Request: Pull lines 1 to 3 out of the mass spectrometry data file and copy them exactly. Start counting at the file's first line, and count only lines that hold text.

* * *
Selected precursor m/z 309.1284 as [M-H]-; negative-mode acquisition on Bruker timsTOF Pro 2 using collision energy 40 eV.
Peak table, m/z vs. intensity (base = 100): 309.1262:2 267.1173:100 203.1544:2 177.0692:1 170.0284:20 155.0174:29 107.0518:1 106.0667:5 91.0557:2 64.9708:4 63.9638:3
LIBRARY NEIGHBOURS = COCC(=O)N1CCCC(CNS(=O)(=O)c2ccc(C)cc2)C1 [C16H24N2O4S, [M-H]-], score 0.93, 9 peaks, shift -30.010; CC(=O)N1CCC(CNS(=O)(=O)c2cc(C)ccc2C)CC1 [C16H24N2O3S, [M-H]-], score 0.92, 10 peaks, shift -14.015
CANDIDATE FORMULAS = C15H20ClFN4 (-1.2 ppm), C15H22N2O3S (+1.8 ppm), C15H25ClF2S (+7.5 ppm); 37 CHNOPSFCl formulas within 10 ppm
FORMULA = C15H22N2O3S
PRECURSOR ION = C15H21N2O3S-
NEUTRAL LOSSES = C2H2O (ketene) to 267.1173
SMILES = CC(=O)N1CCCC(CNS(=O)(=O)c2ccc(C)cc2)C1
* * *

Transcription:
Selected precursor m/z 309.1284 as [M-H]-; negative-mode acquisition on Bruker timsTOF Pro 2 using collision energy 40 eV.
Peak table, m/z vs. intensity (base = 100): 309.1262:2 267.1173:100 203.1544:2 177.0692:1 170.0284:20 155.0174:29 107.0518:1 106.0667:5 91.0557:2 64.9708:4 63.9638:3
LIBRARY NEIGHBOURS = COCC(=O)N1CCCC(CNS(=O)(=O)c2ccc(C)cc2)C1 [C16H24N2O4S, [M-H]-], score 0.93, 9 peaks, shift -30.010; CC(=O)N1CCC(CNS(=O)(=O)c2cc(C)ccc2C)CC1 [C16H24N2O3S, [M-H]-], score 0.92, 10 peaks, shift -14.015